SPENCER MICHELS: Richmond High has in fact improved its test scores. But the how the town is portrayed still bothers school officials and police. Chief Chris Magnus says incidents like the gang rape are not confined to poor cities like Richmond.

CHRIS MAGNUS, police chief, Richmond, California: The statistics from the FBI show that, you know, rapes occur on an ongoing basis every single day in every single community. I think what we can do, though, is learn from this. We can recommit to educating young people, particularly young women, about how to protect themselves and make good decisions. We can educate young men about how to better respect women that they have contact with.

SPENCER MICHELS: The behavior of the young men committing the crime and those watching it and not stopping it was not about sexuality, but about power and control, says the Rape Crisis Center's Rhonda James.

RHONDA JAMES: A group of predominantly males, with a predominantly unchecked male misunderstanding of power and control, I mean, the classic, you know, political analysis, who have decided that this particular person wasn't a person, and that the activities that they wanted to do were OK to do in front of one another.

SPENCER MICHELS: She says Richmond's young men need early emotional education, from day one.

RHONDA JAMES: This community needs to be surrounded with absolute compassion around what it takes for young men to be men. Women can't prevent this. Men have to speak up, and compassionate, strong men have to talk to other young men.

SPENCER MICHELS: That kind of compassion can start in school, with what superintendent Bruce Harter calls character development programs, programs he is instituting.

BRUCE HARTER, superintendent, West Contra Costa Unified School District: The character traits that we think are so important, in terms of civility, in terms of citizenship, in terms of responsibility, I mean, really the -- in terms of honesty, respect for our humankind. Those are the things that were clearly missing in these young men who so violated this young woman, because they didn't have the character traits that we certainly need in all our young people.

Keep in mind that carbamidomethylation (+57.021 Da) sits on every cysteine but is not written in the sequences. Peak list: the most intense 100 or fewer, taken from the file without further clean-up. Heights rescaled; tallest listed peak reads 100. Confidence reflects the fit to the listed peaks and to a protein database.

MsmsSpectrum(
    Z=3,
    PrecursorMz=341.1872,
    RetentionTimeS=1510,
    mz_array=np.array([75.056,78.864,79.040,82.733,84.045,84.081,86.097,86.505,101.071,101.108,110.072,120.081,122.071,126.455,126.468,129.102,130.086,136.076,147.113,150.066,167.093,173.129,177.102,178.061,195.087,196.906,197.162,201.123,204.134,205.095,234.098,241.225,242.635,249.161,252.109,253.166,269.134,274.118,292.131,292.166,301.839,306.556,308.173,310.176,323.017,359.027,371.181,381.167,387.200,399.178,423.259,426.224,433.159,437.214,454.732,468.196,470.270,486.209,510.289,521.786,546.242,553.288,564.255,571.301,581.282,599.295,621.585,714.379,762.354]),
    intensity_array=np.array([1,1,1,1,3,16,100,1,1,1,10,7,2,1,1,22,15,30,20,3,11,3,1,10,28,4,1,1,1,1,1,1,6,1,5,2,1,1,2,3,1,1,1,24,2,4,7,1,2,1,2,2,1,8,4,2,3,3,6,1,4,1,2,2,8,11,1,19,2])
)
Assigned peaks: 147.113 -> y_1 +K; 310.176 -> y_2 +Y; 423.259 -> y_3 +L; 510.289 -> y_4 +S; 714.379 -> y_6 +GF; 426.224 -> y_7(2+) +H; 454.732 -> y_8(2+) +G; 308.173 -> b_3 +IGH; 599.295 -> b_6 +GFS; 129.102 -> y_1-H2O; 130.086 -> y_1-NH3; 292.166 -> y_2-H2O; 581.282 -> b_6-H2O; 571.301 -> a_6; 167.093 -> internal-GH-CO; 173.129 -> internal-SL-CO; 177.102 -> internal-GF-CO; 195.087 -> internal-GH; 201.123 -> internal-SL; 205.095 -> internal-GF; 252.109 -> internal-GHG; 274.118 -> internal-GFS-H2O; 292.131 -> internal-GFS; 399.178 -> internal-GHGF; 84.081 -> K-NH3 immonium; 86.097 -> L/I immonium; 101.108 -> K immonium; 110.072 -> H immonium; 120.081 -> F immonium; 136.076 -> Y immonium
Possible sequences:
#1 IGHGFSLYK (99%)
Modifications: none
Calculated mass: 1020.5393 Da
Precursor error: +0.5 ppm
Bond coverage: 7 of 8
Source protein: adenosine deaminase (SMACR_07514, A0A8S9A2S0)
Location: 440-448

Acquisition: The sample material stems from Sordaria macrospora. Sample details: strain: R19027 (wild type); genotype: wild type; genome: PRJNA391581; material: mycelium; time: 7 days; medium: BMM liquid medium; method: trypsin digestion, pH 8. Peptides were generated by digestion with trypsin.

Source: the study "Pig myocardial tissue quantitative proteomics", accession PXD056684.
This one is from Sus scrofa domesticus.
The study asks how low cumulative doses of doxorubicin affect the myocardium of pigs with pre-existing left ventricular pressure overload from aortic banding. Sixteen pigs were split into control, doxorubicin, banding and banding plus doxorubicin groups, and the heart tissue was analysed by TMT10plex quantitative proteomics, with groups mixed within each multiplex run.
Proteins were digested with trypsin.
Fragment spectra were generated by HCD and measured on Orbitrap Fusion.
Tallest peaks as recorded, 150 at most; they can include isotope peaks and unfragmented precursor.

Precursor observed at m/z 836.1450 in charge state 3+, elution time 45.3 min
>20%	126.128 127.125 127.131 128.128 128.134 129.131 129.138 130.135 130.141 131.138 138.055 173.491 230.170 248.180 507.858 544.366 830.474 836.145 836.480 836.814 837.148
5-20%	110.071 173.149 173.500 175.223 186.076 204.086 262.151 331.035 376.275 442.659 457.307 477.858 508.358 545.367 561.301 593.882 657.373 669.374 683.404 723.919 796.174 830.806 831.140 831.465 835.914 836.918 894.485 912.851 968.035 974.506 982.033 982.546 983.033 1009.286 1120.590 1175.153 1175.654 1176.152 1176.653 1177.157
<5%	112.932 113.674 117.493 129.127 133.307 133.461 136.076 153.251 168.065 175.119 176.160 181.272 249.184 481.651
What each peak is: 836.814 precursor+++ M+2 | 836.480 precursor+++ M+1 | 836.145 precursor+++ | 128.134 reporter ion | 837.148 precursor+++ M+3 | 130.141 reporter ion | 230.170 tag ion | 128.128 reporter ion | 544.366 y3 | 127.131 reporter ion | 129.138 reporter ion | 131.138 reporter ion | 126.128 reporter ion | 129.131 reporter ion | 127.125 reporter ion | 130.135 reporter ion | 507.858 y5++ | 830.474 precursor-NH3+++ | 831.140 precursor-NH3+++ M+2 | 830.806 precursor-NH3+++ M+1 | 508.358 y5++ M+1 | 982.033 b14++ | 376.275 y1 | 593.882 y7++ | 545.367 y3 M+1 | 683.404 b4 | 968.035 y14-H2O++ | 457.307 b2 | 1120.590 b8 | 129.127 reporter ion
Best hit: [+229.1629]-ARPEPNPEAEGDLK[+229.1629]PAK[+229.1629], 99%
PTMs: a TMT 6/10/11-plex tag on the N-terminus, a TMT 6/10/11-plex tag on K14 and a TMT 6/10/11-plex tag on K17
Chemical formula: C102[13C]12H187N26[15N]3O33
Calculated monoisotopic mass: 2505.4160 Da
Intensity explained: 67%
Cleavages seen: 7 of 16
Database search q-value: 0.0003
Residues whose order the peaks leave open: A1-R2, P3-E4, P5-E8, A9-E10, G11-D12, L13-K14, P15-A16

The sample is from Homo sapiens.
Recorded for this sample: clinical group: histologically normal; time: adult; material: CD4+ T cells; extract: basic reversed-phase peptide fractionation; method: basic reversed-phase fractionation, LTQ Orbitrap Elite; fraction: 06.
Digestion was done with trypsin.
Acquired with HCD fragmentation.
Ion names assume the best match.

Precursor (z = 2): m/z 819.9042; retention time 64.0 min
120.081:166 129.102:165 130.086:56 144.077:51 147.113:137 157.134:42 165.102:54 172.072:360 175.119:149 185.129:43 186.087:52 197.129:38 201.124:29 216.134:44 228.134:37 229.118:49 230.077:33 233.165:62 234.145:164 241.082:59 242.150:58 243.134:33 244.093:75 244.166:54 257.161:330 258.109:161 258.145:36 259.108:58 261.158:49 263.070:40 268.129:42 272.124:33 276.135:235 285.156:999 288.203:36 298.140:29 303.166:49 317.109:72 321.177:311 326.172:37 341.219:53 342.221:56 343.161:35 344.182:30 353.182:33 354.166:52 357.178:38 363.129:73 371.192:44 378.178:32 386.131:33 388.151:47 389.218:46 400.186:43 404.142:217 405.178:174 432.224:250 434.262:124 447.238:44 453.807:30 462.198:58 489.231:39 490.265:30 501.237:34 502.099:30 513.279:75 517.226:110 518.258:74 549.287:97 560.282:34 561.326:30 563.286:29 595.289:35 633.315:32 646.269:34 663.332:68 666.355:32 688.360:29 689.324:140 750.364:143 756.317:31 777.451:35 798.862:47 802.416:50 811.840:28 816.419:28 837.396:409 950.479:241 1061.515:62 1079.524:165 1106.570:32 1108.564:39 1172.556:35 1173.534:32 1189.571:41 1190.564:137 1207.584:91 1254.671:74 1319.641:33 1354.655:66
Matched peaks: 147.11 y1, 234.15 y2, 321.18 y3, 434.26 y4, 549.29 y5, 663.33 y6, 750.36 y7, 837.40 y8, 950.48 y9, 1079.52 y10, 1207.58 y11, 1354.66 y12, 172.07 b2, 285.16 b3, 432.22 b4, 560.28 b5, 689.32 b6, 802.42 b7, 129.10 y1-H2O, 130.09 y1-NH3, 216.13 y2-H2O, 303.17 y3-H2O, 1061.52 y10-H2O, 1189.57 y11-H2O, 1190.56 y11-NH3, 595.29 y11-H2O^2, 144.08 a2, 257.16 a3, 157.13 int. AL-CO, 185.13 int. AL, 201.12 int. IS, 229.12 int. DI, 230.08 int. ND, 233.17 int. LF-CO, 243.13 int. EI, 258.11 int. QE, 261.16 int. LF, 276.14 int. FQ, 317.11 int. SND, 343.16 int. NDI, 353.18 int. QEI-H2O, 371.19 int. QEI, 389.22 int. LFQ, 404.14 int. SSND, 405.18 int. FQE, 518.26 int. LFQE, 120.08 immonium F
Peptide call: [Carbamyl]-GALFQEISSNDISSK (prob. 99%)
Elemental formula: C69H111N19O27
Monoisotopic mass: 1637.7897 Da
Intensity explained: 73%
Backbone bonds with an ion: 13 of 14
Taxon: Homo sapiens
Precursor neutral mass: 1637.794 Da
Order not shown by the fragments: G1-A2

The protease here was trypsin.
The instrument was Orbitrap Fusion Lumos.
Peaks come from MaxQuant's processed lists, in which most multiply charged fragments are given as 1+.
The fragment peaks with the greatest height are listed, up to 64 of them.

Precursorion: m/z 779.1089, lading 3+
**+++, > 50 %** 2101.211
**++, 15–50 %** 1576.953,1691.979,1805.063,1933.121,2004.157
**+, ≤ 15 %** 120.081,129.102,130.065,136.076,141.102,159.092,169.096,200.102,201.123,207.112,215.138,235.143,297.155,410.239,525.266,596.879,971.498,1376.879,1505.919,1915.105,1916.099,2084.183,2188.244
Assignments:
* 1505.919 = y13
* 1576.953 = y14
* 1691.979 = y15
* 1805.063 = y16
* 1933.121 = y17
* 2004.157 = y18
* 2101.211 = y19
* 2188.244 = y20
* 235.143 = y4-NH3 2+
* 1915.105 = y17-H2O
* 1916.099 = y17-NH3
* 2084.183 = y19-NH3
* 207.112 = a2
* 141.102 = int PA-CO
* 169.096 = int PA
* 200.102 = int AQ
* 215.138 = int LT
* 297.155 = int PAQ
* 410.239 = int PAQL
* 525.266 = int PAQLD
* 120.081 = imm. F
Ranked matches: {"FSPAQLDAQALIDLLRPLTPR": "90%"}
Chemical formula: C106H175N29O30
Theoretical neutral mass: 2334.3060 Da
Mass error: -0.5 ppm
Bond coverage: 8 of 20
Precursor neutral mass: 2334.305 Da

SPENCER MICHELS: School board member Tony Thurmond is also concerned about the bystanders.

TONY THURMOND, school board member: Make sure that people understand that it is not OK to sit back when someone is being hurt, and not -- not speak up and speak out against that.

SPENCER MICHELS: The Reverend Andre Shumake, who heads a Richmond ministers association, was more specific in calling for a local attack on the problem.

REV. ANDRE SHUMAKE, Richmond Improvement Association: We're calling on 100 volunteers to come forth. We believe that, if we can have a presence on campus during the lunch hour, in the classroom, that that would help curb some of the negative behavior.

Students struggle

SPENCER MICHELS: Meanwhile, on campus, students, like Magnolia Lopez, are trying to make sense of what actually took place.

Were you at the dance?

MAGNOLIA LOPEZ, Student: Yes, I was at the dance.

SPENCER MICHELS: So, was it -- was it rough? Were a lot of people drinking? What was it like?


MAGNOLIA LOPEZ: No. Nobody was drinking. Everybody was just dancing and having fun, like, basically, like...


STUDENT: Yes, I was having fun.

MAGNOLIA LOPEZ: The dance was up in the -- in the gym. She had no business over there either. I mean, I'm not blaming her to get raped, but because nobody deserves it, but she had no business over there. Like, she was -- like, everybody was safe over there up in the dance.

SPENCER MICHELS: Adults and teenagers continue to struggle with how to bring this beleaguered town together, not only to rescue its image, but to make sure violent incidents like the rape don't reoccur. At this vigil, the victim's pastor read a statement from the young girl, who has not been publicly identified.

REV. JAMES WHEELER, pastor: Violence is always a wrong choice. We realize people are angry about this, but let the anger cause change.

SPENCER MICHELS: Community leaders say they want that change to really happen. While the community tries to cope, police continue their hunt for participants in the rape.